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Minimum Wages Act 1948- Objectives, Components, Case law's

Workers with a high unemployment rate in developing countries like India can be exploited by employers because of their existing low bargaining power. In such a case, the worker will earn salaries that are far below the planned amount that will result in the workforce being unable to fulfil their everyday needs.

In view of this fact, by enacting laws that forbid the payment of salaries below the subsistence level of the employee, the legislature stepped in to regulate the employer's excesses. The minimum wages 1948 Act provides the employer with the conditions necessary to pay the worker's wages.

The wages that must be received by an employee from the employer must be as provided in this Act. In this case, the wages are statutory.

Employers found the legality of the Act to have violated their constitutional rights, as enshrined in Article 19 (g) of the Constitution. The Supreme Court of India ruled, however, that the Minimum Wages Act of 1948 complied with the constitution in accordance with the principles of state policy guidelines laid down in Article 43 of the Constitution.

What Is The Minimum Wages Act 1948?

The Minimum Wages Act 1948 is a legislative labor law that stipulates wages for both skilled and unskilled laborers in India.

Development Of The Concept Of Minimum Wage

The living wage is specified as a level of income for a worker by the Constitution of India that can ensure a minimum standard of living that includes good health , comfort, education, dignity and can cater for any emergency. In view of the willingness of the employer to pay, the idea of a decent wage has been introduced into the constitution, which is a standard of wage that is not only capable of keeping a certain work, but can be improved depending on the ability of the employer to pay.

The Central Consultative Committee appointed a working committee on fair wages during its November 1948 session in order to set the concept of fair wages in motion. To provide the basic needs of the employee and other requirements such as childcare, medical care and a level of comfort, this committee introduced the Minimum Wage concept.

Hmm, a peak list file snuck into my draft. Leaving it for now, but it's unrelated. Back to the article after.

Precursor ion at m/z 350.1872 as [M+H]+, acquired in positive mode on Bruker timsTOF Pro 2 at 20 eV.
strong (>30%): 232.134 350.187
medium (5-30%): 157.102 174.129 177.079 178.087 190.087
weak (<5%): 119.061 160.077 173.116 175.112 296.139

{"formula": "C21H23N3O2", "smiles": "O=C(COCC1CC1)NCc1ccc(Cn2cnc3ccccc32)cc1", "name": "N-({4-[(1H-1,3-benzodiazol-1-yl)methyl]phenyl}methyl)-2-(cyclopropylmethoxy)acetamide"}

In order to give both the central and state governments of India a degree of competence in the fixing and payment of salaries, the minimum wages Act of 1948 was implemented. Forced labour is any salary by the employee at the mandated minimum wage rate. Wage boards are responsible for annually evaluating the minimum salaries so that they can include basic necessities such as food, housing, schooling, clothes, medical care, and entertainment for the minimum needs of a family of four.

Objectives Of The Minimum Wages Act

  • To ensure that the employee can have the basic
  • To ensure that the employee can have the basic physical needs, good health and a level of comfort.
  • To ensure a secure and adequate living wage for all laborers in the interest of the public.
  • To ensure that the employee has enough to provide for his family.
  • Ensuring a decent life standard that pertains to the social comfort of the employee.

Requirements For Review And Fixation Of Minimum Wage

The requirements for the review and fixation of a minimum wage is under Section 5 of the 1948 minimum wage Act.
The rule provides that:
  • Committees and sub-committees shall be appointed by the appropriate government as it deems fit; to inform it on the possible review and fixation of the minimum wage rate.
  • The government shall notify the persons concerned by making a publication in one of the national dailies and specify a date not later than a period of two months from the publication date before the commencement of the hearing on the matter.
After the government has taken into account the feedback of the representatives of the persons concerned or the advice of the committee, the minimum rate shall be reviewed or fixed by means of publication in the official news media on the basis of each schedule of employment. The control of a fixation or review shall not exceed three months from the date on which the fixation or review was written.

The relevant government shall operate in accordance with the minimum wages Advisory Board when assessing the pay. The analysis is limited to the jobs that are on the timetable. Section 27 of the Act, however, empowers the required government to add some jobs to the timetable.

The prevailing economic conditions, cost of living in a place, conditions which the work is performed and nature of work to be performed shall be used as the factors to determine the fixation of the minimum wage.

Outstanding Components For Fixing Of Minimum Wage

The government is empowered to fix the minimum wage on the components of:
  • Cost of Living Index - the government may fix:
    1. Minimum time rate which is the time factor on which the minimum wage can be fixed.
    2. Minimum piece rate which allows the minimum wage to be fixed based on the pieces of items manufactured by the industry.
    3. Guaranteed time rate which is a combination of piece rate and time rate with reference to time work basis and pieces of items manufactured by the industry on which the minimum wage is based.
    4. Overtime rate which is minimum wage fixed based on overtime work performed by employees, irrespective of the time work or piece rate.